If you feel that you experience any of the above symptoms, it is important to first seek help from your GP prior to embarking upon finding a counsellor or therapist.

Help for Depression

What you can do to help yourself if you suspect that you have depression

Remember that depression can happen to anyone, and does affect one in four people.  Often when we are feeling depressed we can feel hopeless, and begin to have negative thoughts about our self, the world and the future. This in turn makes us feel more blue, and our behaviour changes in that we withdraw from the things we would normally do, such as going out, seeing friends, going to the gym, going to work, etc. Unfortunately this creates a vicious circle as not doing the things we normally enjoy only makes us feel more depressed and confirms the negative beliefs about ourselves, and the future being hopeless!  It can be helpful to separate out our thoughts, feelings and behaviours, and try to tackle them individually. It can be more difficult to challenge negative thoughts about ourselves, usually it can be easier to try to change our behaviour.

Try one thing to break this vicious circle:  it could simply be making the effort to phone a friend, going for a walk, or writing down and trying to challenge the negative thoughts you are having about yourself.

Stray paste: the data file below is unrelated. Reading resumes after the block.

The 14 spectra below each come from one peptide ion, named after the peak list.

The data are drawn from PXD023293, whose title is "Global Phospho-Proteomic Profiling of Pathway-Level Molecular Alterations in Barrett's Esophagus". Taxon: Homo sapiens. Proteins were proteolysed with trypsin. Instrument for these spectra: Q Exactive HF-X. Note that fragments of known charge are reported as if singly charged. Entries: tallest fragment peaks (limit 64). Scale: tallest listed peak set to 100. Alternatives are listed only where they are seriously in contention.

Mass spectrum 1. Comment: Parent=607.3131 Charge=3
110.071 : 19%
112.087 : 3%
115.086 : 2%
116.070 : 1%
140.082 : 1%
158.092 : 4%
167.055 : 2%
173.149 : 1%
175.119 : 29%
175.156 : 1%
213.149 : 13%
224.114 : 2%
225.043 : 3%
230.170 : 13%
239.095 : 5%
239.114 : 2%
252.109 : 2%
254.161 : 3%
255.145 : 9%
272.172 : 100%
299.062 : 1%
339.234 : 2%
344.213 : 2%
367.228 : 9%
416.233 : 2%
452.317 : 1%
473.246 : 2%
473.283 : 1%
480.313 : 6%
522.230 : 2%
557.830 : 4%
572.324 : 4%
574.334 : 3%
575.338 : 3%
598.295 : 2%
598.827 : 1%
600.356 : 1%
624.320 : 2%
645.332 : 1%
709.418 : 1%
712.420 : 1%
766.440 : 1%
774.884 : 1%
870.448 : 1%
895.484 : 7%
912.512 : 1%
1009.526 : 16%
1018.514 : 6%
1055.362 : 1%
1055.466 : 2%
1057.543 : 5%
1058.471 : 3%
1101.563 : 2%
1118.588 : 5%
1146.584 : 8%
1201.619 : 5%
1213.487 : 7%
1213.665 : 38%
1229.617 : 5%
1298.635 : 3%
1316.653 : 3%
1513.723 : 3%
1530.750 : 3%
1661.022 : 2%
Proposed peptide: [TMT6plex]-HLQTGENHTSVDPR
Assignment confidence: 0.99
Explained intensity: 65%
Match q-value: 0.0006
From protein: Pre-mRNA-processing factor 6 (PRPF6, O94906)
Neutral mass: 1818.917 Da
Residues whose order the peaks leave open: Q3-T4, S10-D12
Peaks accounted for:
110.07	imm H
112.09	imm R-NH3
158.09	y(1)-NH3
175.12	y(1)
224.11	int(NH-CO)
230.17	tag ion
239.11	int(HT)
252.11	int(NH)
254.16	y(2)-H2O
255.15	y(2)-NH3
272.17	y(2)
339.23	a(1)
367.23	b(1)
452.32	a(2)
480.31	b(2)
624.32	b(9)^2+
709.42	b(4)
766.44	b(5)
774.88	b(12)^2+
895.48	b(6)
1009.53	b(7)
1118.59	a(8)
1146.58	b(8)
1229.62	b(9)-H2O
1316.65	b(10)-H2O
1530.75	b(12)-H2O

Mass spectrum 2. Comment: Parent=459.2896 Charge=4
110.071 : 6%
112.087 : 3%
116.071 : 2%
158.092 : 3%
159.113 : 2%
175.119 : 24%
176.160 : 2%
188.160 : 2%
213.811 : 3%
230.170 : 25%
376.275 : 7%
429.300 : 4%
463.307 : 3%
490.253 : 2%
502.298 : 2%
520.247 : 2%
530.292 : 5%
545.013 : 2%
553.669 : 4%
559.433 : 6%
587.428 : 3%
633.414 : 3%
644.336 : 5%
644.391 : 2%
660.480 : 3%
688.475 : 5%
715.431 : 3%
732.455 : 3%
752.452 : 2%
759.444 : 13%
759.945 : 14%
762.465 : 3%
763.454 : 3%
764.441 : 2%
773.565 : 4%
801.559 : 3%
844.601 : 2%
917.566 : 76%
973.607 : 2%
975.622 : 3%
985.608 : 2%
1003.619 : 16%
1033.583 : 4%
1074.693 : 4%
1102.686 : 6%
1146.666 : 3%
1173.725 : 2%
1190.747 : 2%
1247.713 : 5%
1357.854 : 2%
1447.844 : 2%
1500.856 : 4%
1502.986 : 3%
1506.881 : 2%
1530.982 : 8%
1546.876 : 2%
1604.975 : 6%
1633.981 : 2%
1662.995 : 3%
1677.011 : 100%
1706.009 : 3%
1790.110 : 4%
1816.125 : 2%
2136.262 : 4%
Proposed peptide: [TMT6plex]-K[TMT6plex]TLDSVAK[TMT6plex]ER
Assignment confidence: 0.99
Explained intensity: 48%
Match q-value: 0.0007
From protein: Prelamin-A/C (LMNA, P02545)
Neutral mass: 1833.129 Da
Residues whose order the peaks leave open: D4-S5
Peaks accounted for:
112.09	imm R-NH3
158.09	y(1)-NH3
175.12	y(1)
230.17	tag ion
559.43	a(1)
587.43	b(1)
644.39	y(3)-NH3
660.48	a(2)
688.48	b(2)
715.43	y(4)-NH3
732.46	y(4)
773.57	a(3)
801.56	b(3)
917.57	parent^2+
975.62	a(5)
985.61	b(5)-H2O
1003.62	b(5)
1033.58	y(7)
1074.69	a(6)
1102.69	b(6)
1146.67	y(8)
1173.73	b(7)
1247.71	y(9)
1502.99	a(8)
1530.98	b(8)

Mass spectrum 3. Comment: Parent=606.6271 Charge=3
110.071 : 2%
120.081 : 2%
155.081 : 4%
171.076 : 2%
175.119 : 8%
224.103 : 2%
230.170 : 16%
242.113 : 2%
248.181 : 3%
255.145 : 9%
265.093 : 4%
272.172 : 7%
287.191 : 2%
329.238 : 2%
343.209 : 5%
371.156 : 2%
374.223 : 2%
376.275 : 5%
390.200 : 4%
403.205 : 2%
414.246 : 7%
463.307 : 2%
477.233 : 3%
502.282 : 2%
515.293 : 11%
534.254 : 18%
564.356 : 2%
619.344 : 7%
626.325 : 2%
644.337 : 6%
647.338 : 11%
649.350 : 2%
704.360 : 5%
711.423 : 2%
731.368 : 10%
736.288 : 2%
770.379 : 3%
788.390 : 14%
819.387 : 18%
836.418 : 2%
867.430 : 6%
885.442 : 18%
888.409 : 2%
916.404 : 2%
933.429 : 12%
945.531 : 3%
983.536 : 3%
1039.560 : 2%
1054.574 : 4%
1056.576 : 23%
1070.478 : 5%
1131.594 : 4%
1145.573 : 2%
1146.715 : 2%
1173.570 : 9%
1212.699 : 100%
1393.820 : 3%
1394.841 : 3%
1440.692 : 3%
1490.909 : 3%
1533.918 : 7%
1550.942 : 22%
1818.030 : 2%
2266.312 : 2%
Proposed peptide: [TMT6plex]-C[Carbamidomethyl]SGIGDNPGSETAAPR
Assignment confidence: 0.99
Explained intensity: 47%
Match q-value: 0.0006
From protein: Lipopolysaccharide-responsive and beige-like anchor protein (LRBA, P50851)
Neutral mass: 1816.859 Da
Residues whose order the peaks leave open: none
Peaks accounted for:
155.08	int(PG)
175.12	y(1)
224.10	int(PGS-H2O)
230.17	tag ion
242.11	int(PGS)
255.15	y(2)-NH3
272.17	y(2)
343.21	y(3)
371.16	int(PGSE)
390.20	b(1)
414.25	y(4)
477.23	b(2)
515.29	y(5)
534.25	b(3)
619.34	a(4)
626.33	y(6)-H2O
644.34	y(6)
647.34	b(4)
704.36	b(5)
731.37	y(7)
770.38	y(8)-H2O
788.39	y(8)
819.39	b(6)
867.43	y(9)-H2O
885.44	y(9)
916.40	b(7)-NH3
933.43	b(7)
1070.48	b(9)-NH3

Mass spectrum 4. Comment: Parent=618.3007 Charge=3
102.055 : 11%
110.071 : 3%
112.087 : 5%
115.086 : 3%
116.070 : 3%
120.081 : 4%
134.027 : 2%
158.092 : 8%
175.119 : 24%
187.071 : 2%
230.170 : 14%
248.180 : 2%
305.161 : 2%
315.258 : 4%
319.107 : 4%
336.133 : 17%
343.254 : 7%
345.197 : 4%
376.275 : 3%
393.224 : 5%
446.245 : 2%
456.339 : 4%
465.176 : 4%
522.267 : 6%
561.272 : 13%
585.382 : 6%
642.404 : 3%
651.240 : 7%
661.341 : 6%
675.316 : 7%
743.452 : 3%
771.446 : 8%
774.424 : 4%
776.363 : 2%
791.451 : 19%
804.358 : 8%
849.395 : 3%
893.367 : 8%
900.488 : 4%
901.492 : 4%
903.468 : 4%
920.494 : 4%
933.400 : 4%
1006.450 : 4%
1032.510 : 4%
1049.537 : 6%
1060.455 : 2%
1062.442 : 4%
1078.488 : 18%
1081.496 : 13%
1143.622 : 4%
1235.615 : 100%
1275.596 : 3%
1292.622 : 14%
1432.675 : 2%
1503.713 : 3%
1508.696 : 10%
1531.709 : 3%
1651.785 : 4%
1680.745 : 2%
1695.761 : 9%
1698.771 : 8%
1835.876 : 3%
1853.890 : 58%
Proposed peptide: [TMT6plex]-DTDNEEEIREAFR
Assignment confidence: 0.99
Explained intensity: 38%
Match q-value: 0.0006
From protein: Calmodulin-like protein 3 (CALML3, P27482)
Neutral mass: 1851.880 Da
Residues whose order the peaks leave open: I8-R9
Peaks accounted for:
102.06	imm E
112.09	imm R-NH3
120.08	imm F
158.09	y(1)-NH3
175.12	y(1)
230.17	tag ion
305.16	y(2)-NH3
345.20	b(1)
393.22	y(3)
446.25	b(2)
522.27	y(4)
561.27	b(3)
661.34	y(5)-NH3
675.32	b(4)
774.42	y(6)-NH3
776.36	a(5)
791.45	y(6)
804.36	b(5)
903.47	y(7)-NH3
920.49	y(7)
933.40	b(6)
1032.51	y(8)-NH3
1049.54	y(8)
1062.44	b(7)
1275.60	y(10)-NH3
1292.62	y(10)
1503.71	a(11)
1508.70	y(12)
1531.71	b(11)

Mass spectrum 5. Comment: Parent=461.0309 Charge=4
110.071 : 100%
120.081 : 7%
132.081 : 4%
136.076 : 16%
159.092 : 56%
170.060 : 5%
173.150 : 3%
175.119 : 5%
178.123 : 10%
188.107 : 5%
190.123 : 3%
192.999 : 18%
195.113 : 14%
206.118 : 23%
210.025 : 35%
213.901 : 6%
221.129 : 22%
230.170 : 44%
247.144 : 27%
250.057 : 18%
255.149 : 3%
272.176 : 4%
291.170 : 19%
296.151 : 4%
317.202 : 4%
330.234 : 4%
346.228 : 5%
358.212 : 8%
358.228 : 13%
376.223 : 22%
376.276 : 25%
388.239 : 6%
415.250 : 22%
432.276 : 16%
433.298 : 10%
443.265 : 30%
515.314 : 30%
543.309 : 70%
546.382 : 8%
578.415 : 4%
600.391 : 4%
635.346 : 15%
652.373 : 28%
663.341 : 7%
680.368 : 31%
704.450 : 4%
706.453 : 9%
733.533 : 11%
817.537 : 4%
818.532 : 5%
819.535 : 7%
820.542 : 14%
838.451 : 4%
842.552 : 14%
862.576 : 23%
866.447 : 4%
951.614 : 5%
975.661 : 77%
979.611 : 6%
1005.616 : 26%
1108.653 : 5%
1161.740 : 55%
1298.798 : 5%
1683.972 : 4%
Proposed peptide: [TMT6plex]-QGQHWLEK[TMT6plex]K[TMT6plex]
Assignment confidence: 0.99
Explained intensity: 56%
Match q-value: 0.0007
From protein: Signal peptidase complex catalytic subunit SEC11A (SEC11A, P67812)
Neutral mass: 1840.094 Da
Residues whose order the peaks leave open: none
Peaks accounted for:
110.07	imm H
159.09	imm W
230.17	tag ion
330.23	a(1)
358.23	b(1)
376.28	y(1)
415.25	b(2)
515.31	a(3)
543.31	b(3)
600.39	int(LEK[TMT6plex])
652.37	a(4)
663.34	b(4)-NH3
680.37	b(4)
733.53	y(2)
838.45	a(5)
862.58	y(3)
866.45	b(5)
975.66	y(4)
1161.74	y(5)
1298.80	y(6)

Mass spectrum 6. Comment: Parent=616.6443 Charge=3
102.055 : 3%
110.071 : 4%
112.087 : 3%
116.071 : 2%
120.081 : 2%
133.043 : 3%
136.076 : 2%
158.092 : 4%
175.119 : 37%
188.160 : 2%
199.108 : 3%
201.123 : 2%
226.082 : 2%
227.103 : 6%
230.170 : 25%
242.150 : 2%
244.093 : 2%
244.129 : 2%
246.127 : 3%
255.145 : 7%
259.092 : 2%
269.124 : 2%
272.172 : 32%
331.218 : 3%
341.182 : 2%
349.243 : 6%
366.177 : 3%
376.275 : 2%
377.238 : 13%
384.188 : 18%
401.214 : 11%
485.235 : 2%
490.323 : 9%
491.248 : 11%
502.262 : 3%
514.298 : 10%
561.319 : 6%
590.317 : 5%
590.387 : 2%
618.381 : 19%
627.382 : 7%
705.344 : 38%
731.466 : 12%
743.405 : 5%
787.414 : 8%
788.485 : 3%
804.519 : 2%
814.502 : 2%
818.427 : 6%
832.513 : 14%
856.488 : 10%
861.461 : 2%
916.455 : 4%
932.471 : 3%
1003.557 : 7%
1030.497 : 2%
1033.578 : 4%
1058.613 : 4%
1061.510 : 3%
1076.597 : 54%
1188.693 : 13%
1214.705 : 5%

Exercise has shown to be helpful in breaking the cycle of depression.  Often when feeling depressed the thought of getting out of bed, or leaving the house can be too much.  Exercise can be something as simple as walking to the shop, or doing some yoga, pilates or aerobics exercise in your front room!  If you start by doing one thing differently, you can then begin to challenge yourself to take the next step, which may involve leaving the house. This can bring a sense of achievement, which continues to chip away at depressive thinking.

Speak to your GP if you are concerned that you have depression.  Often, you can be referred for counselling or cognitive behaviour therapy (CBT) to help you with the symptoms you are experiencing.

Often your GP can refer you for a brief course of counselling or cognitive behaviour therapy, which can be extremely helpful to you in managing your immediate symptoms. However, sometimes depression can arise from deeper seated issues that are usually associated with loss.  Loss does not necessarily mean bereavement; you may be experiencing feelings of emptiness or low self worth, possibly as a result of difficult early experiences, or have a history of not being able to maintain significant relationships. It is possible that there are patterns to the way you relate to others that you are not aware of.  In these circumstances, it can take longer for these issues to emerge, and be explored, and developing a trusting relationship with your therapist is an important part of the process. With brief therapy, if your depression is arising from a deeper issue it may feel as if you are just developing a relationship with your therapist when it is time for therapy to end, and this can compound your sense of loss further.

If you feel that you would benefit from longer term therapy, and would like to know more, please contact me.